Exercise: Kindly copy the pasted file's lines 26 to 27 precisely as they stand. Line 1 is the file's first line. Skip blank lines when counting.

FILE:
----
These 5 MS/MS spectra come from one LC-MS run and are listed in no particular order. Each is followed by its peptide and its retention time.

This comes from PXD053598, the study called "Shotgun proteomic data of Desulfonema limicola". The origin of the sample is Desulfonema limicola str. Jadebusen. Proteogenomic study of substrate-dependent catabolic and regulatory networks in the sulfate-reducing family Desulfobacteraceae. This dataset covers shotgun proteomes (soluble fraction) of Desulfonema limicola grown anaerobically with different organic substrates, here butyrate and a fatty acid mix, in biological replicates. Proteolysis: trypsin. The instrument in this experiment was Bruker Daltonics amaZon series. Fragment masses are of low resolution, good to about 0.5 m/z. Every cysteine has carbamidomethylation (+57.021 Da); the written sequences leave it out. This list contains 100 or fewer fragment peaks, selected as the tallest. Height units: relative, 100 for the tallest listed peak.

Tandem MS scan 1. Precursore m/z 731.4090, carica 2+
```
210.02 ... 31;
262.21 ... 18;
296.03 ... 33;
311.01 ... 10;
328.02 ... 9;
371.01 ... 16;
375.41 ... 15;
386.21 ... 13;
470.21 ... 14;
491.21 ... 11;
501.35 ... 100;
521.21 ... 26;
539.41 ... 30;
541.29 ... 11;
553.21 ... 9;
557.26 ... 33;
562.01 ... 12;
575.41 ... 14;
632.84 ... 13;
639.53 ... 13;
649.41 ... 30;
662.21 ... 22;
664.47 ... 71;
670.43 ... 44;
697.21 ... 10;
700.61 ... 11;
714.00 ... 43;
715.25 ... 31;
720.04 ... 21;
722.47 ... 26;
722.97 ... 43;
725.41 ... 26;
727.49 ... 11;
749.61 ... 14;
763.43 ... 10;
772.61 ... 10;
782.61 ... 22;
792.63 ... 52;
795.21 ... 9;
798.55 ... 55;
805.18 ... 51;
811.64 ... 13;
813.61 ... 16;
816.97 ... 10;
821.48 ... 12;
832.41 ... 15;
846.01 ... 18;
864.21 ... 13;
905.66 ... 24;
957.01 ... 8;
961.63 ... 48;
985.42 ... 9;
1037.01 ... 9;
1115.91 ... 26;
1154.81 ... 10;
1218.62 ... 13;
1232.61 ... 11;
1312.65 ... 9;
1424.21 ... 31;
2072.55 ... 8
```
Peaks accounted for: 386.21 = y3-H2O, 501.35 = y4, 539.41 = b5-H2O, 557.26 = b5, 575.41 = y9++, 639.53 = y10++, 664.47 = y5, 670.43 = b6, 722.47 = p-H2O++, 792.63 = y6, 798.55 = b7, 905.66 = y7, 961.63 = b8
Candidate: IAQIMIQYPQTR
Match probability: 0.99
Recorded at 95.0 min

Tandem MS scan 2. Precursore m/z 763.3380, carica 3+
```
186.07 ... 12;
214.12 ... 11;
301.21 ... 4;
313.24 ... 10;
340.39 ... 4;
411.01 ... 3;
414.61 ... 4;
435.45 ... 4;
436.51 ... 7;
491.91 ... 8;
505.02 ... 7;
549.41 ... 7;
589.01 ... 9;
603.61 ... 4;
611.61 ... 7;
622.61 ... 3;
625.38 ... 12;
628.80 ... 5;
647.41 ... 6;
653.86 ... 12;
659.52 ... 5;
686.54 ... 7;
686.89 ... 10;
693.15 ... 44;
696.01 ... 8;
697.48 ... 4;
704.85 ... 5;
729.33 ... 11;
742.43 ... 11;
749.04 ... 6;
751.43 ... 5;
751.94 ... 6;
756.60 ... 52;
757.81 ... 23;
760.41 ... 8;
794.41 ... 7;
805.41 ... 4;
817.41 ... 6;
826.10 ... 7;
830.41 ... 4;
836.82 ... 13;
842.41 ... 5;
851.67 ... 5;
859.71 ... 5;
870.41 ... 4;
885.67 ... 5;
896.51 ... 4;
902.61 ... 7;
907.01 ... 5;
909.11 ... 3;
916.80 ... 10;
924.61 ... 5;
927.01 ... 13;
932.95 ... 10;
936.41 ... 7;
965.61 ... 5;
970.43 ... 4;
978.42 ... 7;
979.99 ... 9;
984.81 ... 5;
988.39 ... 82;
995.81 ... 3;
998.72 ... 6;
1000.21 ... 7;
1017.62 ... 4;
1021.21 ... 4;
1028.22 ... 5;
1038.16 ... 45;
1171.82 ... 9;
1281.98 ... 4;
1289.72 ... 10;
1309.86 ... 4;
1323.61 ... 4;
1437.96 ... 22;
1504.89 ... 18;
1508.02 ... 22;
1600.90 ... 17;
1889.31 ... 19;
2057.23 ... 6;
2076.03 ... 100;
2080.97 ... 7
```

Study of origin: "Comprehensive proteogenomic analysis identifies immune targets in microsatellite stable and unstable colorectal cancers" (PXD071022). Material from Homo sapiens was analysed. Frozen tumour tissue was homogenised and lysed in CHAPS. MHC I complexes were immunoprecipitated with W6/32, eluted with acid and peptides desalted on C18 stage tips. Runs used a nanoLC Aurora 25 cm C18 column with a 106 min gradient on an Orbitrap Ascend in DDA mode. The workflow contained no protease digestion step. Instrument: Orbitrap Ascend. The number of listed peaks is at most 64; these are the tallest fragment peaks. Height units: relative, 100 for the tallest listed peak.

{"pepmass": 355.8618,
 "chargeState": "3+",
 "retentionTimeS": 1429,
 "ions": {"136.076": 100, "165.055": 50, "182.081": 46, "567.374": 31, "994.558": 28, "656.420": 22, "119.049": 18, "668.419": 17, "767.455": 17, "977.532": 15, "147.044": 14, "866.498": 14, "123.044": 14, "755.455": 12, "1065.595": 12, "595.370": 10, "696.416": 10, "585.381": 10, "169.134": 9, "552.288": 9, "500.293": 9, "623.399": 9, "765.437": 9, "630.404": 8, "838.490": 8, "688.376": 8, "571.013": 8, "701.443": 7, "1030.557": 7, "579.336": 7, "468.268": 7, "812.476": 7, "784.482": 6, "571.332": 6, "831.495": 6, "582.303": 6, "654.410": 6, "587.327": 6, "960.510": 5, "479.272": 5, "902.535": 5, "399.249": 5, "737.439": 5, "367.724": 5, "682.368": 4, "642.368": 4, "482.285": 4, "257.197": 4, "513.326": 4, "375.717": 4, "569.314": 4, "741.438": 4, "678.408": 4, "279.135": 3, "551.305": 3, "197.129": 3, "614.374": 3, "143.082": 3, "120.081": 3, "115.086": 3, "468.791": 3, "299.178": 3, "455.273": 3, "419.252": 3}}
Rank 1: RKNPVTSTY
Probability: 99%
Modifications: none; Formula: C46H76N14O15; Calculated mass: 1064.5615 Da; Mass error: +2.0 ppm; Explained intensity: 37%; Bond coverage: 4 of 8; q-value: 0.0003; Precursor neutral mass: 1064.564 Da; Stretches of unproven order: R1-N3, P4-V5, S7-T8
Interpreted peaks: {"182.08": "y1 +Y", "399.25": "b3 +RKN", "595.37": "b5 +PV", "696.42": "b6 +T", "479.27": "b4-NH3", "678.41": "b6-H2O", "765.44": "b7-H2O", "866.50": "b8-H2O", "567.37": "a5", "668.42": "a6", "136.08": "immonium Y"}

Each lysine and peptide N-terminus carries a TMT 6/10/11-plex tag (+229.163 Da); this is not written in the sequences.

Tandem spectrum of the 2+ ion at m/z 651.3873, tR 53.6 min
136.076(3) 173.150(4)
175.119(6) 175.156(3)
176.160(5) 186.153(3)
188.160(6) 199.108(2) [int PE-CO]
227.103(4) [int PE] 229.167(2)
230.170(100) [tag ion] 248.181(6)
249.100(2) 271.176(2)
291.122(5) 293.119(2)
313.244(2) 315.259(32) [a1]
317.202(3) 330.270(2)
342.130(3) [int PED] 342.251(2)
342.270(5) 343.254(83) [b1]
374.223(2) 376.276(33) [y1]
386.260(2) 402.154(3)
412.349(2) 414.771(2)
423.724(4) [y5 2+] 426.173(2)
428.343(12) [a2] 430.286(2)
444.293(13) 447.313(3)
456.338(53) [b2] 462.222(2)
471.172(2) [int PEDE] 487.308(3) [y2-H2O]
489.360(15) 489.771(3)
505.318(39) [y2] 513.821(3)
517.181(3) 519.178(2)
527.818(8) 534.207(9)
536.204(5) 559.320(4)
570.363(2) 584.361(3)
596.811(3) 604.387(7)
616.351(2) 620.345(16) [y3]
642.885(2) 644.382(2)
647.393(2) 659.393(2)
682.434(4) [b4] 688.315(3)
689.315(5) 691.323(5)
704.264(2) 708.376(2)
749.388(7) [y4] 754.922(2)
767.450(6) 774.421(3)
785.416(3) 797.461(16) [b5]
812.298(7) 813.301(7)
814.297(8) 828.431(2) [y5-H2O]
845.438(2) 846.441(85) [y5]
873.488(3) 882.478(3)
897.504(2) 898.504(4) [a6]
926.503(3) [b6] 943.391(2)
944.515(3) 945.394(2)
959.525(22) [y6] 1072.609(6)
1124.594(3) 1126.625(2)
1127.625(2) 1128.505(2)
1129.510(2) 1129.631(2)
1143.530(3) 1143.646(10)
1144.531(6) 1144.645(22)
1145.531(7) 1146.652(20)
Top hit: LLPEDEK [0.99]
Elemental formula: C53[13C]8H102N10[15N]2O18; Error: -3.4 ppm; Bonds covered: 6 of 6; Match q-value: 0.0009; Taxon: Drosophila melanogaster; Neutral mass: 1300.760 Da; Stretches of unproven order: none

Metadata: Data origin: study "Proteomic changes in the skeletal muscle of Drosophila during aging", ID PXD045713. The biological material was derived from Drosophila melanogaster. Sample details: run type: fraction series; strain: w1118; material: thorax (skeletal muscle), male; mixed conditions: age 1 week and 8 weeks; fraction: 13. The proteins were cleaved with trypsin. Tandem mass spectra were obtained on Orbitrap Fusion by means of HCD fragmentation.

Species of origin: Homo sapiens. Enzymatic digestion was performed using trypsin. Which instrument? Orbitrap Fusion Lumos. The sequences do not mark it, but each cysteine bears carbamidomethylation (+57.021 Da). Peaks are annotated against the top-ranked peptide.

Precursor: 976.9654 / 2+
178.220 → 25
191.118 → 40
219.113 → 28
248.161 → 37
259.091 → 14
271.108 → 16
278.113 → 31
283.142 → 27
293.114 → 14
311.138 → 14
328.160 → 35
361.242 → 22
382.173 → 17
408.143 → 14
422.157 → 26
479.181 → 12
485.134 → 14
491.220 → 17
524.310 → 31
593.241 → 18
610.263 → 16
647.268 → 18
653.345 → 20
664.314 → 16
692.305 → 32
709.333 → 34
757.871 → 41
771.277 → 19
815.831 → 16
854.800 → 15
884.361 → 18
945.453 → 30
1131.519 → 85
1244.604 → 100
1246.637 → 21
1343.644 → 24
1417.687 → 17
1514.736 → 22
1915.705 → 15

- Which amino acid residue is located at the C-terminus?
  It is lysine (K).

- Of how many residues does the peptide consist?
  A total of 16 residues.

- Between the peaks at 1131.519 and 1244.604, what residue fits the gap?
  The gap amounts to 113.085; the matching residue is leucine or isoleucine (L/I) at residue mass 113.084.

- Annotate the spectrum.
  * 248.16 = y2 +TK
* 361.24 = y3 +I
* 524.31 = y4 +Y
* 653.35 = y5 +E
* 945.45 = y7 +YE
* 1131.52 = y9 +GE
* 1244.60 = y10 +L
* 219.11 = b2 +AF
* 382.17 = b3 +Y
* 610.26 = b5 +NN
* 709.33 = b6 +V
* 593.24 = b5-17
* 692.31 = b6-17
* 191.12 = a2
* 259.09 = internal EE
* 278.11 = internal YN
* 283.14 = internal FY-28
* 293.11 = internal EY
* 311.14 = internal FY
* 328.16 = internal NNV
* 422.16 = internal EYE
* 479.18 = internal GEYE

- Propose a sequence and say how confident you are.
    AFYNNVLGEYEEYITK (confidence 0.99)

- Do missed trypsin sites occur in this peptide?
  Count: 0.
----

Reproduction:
662.21 ... 22;
664.47 ... 71;